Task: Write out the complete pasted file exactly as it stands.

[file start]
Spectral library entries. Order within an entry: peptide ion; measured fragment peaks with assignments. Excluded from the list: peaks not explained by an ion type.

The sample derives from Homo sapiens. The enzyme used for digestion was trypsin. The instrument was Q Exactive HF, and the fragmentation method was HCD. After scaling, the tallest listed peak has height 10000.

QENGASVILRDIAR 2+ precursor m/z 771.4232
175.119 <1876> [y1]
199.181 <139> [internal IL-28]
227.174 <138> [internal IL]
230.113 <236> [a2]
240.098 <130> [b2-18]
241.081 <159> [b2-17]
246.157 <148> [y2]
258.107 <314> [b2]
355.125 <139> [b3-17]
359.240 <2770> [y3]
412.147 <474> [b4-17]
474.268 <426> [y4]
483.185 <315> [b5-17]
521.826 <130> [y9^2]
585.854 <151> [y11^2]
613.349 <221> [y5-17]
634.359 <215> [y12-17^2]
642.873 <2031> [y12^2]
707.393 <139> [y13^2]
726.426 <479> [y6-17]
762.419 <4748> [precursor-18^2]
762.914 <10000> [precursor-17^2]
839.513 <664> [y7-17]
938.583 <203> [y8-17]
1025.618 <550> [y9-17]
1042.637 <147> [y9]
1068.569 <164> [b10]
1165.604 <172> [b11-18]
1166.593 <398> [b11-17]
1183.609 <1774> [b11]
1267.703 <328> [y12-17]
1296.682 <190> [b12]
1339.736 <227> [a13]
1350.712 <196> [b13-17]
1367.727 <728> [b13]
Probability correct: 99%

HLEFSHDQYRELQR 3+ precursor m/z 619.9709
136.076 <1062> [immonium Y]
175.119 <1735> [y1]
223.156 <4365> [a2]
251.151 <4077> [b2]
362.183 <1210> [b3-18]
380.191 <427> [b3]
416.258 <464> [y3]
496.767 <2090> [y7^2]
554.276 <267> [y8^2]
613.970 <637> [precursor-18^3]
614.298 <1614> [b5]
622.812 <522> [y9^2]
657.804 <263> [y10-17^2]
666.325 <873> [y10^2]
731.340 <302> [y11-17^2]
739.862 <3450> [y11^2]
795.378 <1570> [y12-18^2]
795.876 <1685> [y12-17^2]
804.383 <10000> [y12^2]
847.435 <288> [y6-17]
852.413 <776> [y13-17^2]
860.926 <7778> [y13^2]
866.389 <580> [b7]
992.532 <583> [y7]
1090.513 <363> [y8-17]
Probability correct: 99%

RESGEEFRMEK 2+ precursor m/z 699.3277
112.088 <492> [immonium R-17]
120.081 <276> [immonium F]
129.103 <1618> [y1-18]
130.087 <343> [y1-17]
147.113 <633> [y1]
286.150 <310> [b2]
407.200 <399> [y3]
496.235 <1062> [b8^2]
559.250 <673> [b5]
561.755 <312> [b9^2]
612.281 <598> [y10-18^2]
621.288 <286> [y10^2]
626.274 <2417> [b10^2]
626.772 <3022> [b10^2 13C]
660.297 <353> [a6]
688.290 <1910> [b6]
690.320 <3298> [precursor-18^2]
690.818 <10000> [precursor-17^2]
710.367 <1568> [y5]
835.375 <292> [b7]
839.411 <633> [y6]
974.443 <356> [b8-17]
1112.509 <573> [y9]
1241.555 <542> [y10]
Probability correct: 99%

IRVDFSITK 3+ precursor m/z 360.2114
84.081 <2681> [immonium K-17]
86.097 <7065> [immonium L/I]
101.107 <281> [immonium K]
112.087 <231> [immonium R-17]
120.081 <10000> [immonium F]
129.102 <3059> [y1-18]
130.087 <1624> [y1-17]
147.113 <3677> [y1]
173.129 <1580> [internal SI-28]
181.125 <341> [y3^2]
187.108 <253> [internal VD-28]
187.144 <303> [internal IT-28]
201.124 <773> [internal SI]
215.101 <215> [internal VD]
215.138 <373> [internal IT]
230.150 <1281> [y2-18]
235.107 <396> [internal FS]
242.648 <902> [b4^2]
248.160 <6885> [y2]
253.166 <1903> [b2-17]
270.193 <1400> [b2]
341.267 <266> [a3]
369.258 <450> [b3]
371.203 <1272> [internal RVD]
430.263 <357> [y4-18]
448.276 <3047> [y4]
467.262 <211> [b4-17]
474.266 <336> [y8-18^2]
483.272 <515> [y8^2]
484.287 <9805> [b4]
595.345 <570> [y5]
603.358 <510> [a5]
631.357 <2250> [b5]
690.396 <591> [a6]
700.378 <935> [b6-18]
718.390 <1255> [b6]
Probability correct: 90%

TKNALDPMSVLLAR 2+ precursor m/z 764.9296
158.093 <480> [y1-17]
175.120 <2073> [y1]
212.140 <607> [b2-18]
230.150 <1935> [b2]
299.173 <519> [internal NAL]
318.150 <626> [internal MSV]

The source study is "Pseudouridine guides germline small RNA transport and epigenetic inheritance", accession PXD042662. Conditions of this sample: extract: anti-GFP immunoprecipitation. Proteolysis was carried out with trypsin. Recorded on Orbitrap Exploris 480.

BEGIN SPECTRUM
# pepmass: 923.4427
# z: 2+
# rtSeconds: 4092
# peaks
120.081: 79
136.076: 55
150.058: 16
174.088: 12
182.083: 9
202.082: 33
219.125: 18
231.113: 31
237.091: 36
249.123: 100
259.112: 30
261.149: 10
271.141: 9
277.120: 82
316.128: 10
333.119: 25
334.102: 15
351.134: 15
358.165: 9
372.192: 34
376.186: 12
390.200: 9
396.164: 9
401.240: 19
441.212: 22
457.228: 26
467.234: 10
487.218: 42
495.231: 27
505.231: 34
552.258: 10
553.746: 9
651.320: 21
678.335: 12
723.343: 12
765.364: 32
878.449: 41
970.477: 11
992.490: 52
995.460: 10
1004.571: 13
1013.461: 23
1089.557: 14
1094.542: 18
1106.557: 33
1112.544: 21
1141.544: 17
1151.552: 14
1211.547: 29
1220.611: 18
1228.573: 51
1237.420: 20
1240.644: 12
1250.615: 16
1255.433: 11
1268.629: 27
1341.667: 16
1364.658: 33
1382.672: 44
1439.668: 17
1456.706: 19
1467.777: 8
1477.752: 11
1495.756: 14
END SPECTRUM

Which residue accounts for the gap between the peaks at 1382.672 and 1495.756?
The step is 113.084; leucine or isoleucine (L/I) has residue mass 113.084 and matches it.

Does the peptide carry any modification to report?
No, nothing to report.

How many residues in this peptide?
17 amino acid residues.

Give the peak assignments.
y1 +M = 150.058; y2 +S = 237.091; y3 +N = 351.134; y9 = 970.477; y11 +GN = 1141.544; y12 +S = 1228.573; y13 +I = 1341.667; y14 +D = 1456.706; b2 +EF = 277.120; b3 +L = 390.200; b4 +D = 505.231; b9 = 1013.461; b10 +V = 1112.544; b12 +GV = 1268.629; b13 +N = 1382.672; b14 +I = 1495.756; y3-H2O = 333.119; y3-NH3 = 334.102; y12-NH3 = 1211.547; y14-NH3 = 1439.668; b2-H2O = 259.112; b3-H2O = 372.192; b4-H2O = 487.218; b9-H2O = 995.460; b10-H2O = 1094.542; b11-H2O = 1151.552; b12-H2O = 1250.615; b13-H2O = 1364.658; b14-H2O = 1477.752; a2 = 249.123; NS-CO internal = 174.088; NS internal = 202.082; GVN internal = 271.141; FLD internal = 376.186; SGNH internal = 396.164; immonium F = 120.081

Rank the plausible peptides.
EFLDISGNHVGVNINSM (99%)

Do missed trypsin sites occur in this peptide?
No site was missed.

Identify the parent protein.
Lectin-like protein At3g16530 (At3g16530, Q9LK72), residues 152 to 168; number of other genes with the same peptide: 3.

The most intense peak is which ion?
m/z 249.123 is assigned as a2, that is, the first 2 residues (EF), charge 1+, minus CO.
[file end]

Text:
Spectral library entries. Order within an entry: peptide ion; measured fragment peaks with assignments. Excluded from the list: peaks not explained by an ion type.

The sample derives from Homo sapiens. The enzyme used for digestion was trypsin. The instrument was Q Exactive HF, and the fragmentation method was HCD. After scaling, the tallest listed peak has height 10000.

QENGASVILRDIAR 2+ precursor m/z 771.4232
175.119 <1876> [y1]
199.181 <139> [internal IL-28]
227.174 <138> [internal IL]
230.113 <236> [a2]
240.098 <130> [b2-18]
241.081 <159> [b2-17]
246.157 <148> [y2]
258.107 <314> [b2]
355.125 <139> [b3-17]
359.240 <2770> [y3]
412.147 <474> [b4-17]
474.268 <426> [y4]
483.185 <315> [b5-17]
521.826 <130> [y9^2]
585.854 <151> [y11^2]
613.349 <221> [y5-17]
634.359 <215> [y12-17^2]
642.873 <2031> [y12^2]
707.393 <139> [y13^2]
726.426 <479> [y6-17]
762.419 <4748> [precursor-18^2]
762.914 <10000> [precursor-17^2]
839.513 <664> [y7-17]
938.583 <203> [y8-17]
1025.618 <550> [y9-17]
1042.637 <147> [y9]
1068.569 <164> [b10]
1165.604 <172> [b11-18]
1166.593 <398> [b11-17]
1183.609 <1774> [b11]
1267.703 <328> [y12-17]
1296.682 <190> [b12]
1339.736 <227> [a13]
1350.712 <196> [b13-17]
1367.727 <728> [b13]
Probability correct: 99%

HLEFSHDQYRELQR 3+ precursor m/z 619.9709
136.076 <1062> [immonium Y]
175.119 <1735> [y1]
223.156 <4365> [a2]
251.151 <4077> [b2]
362.183 <1210> [b3-18]
380.191 <427> [b3]
416.258 <464> [y3]
496.767 <2090> [y7^2]
554.276 <267> [y8^2]
613.970 <637> [precursor-18^3]
614.298 <1614> [b5]
622.812 <522> [y9^2]
657.804 <263> [y10-17^2]
666.325 <873> [y10^2]
731.340 <302> [y11-17^2]
739.862 <3450> [y11^2]
795.378 <1570> [y12-18^2]
795.876 <1685> [y12-17^2]
804.383 <10000> [y12^2]
847.435 <288> [y6-17]
852.413 <776> [y13-17^2]
860.926 <7778> [y13^2]
866.389 <580> [b7]
992.532 <583> [y7]
1090.513 <363> [y8-17]
Probability correct: 99%

RESGEEFRMEK 2+ precursor m/z 699.3277
112.088 <492> [immonium R-17]
120.081 <276> [immonium F]
129.103 <1618> [y1-18]
130.087 <343> [y1-17]
147.113 <633> [y1]
286.150 <310> [b2]
407.200 <399> [y3]
496.235 <1062> [b8^2]
559.250 <673> [b5]
561.755 <312> [b9^2]
612.281 <598> [y10-18^2]
621.288 <286> [y10^2]
626.274 <2417> [b10^2]
626.772 <3022> [b10^2 13C]
660.297 <353> [a6]
688.290 <1910> [b6]
690.320 <3298> [precursor-18^2]
690.818 <10000> [precursor-17^2]
710.367 <1568> [y5]
835.375 <292> [b7]
839.411 <633> [y6]
974.443 <356> [b8-17]
1112.509 <573> [y9]
1241.555 <542> [y10]
Probability correct: 99%

IRVDFSITK 3+ precursor m/z 360.2114
84.081 <2681> [immonium K-17]
86.097 <7065> [immonium L/I]
101.107 <281> [immonium K]
112.087 <231> [immonium R-17]
120.081 <10000> [immonium F]
129.102 <3059> [y1-18]
130.087 <1624> [y1-17]
147.113 <3677> [y1]
173.129 <1580> [internal SI-28]
181.125 <341> [y3^2]
187.108 <253> [internal VD-28]
187.144 <303> [internal IT-28]
201.124 <773> [internal SI]
215.101 <215> [internal VD]
215.138 <373> [internal IT]
230.150 <1281> [y2-18]
235.107 <396> [internal FS]
242.648 <902> [b4^2]
248.160 <6885> [y2]
253.166 <1903> [b2-17]
270.193 <1400> [b2]
341.267 <266> [a3]
369.258 <450> [b3]
371.203 <1272> [internal RVD]
430.263 <357> [y4-18]
448.276 <3047> [y4]
467.262 <211> [b4-17]
474.266 <336> [y8-18^2]
483.272 <515> [y8^2]
484.287 <9805> [b4]
595.345 <570> [y5]
603.358 <510> [a5]
631.357 <2250> [b5]
690.396 <591> [a6]
700.378 <935> [b6-18]
718.390 <1255> [b6]
Probability correct: 90%

TKNALDPMSVLLAR 2+ precursor m/z 764.9296
158.093 <480> [y1-17]
175.120 <2073> [y1]
212.140 <607> [b2-18]
230.150 <1935> [b2]
299.173 <519> [internal NAL]
318.150 <626> [internal MSV]

The source study is "Pseudouridine guides germline small RNA transport and epigenetic inheritance", accession PXD042662. Conditions of this sample: extract: anti-GFP immunoprecipitation. Proteolysis was carried out with trypsin. Recorded on Orbitrap Exploris 480.

BEGIN SPECTRUM
# pepmass: 923.4427
# z: 2+
# rtSeconds: 4092
# peaks
120.081: 79
136.076: 55
150.058: 16
174.088: 12
182.083: 9
202.082: 33
219.125: 18
231.113: 31
237.091: 36
249.123: 100
259.112: 30
261.149: 10
271.141: 9
277.120: 82
316.128: 10
333.119: 25
334.102: 15
351.134: 15
358.165: 9
372.192: 34
376.186: 12
390.200: 9
396.164: 9
401.240: 19
441.212: 22
457.228: 26
467.234: 10
487.218: 42
495.231: 27
505.231: 34
552.258: 10
553.746: 9
651.320: 21
678.335: 12
723.343: 12
765.364: 32
878.449: 41
970.477: 11
992.490: 52
995.460: 10
1004.571: 13
1013.461: 23
1089.557: 14
1094.542: 18
1106.557: 33
1112.544: 21
1141.544: 17
1151.552: 14
1211.547: 29
1220.611: 18
1228.573: 51
1237.420: 20
1240.644: 12
1250.615: 16
1255.433: 11
1268.629: 27
1341.667: 16
1364.658: 33
1382.672: 44
1439.668: 17
1456.706: 19
1467.777: 8
1477.752: 11
1495.756: 14
END SPECTRUM

Which residue accounts for the gap between the peaks at 1382.672 and 1495.756?
The step is 113.084; leucine or isoleucine (L/I) has residue mass 113.084 and matches it.

Does the peptide carry any modification to report?
No, nothing to report.

How many residues in this peptide?
17 amino acid residues.

Give the peak assignments.
y1 +M = 150.058; y2 +S = 237.091; y3 +N = 351.134; y9 = 970.477; y11 +GN = 1141.544; y12 +S = 1228.573; y13 +I = 1341.667; y14 +D = 1456.706; b2 +EF = 277.120; b3 +L = 390.200; b4 +D = 505.231; b9 = 1013.461; b10 +V = 1112.544; b12 +GV = 1268.629; b13 +N = 1382.672; b14 +I = 1495.756; y3-H2O = 333.119; y3-NH3 = 334.102; y12-NH3 = 1211.547; y14-NH3 = 1439.668; b2-H2O = 259.112; b3-H2O = 372.192; b4-H2O = 487.218; b9-H2O = 995.460; b10-H2O = 1094.542; b11-H2O = 1151.552; b12-H2O = 1250.615; b13-H2O = 1364.658; b14-H2O = 1477.752; a2 = 249.123; NS-CO internal = 174.088; NS internal = 202.082; GVN internal = 271.141; FLD internal = 376.186; SGNH internal = 396.164; immonium F = 120.081

Rank the plausible peptides.
EFLDISGNHVGVNINSM (99%)

Do missed trypsin sites occur in this peptide?
No site was missed.

Identify the parent protein.
Lectin-like protein At3g16530 (At3g16530, Q9LK72), residues 152 to 168; number of other genes with the same peptide: 3.

The most intense peak is which ion?
m/z 249.123 is assigned as a2, that is, the first 2 residues (EF), charge 1+, minus CO.